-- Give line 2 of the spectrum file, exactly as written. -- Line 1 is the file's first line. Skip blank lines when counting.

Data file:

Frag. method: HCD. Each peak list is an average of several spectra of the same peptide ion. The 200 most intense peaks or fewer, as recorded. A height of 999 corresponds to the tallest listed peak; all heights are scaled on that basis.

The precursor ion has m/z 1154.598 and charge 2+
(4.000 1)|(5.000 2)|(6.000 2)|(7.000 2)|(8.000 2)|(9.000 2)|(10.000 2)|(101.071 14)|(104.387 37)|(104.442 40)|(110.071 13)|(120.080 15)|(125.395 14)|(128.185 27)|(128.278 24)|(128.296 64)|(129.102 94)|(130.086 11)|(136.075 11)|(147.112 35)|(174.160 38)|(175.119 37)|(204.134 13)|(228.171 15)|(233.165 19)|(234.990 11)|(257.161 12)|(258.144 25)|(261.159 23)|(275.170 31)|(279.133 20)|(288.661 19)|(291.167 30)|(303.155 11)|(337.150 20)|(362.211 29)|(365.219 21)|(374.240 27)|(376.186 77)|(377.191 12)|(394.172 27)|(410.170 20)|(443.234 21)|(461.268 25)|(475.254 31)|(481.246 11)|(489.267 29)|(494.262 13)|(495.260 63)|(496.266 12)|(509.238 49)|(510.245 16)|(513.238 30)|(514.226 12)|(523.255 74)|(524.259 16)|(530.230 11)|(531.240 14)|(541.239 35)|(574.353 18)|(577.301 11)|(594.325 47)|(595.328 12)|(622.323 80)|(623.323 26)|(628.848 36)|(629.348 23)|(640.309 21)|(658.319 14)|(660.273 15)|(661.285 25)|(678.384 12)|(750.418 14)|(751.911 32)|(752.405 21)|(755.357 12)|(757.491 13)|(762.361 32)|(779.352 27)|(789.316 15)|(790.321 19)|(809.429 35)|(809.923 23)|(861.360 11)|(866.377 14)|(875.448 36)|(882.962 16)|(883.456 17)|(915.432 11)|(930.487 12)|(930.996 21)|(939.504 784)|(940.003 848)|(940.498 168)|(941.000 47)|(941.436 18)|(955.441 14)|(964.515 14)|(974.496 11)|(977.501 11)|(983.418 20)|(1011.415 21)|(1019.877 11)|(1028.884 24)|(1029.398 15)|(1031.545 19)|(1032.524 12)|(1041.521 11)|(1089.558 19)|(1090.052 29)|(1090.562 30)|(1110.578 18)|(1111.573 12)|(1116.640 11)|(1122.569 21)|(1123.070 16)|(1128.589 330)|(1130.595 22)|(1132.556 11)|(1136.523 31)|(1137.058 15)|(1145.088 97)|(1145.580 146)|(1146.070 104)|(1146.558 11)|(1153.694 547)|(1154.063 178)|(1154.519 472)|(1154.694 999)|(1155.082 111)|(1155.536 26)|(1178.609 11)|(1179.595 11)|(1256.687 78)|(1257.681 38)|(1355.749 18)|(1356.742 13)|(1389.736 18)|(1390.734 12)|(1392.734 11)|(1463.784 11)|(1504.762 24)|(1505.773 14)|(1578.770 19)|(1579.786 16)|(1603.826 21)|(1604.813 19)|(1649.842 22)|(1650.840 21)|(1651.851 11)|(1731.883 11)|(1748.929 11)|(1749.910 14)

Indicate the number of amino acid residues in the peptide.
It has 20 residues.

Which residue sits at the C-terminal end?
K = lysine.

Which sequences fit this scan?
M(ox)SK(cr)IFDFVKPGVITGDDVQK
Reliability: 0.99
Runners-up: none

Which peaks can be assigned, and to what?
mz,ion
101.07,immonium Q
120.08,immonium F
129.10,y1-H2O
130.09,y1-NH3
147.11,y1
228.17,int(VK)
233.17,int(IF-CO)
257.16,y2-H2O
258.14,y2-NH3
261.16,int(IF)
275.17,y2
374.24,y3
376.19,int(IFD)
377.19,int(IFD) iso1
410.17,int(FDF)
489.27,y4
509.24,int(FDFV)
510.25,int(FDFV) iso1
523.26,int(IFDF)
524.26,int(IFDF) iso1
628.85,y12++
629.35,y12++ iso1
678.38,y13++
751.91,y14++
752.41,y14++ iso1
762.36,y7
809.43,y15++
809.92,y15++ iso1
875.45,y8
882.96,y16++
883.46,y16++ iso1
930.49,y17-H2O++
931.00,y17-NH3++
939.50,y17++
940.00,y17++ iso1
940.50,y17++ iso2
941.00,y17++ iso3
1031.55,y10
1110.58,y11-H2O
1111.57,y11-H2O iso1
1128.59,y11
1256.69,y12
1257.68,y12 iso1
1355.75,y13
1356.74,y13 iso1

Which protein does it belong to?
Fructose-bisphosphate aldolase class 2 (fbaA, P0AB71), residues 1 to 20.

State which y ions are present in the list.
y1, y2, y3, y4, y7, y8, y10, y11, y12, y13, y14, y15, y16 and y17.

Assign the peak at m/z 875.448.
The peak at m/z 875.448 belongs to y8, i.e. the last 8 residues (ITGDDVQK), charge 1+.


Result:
The precursor ion has m/z 1154.598 and charge 2+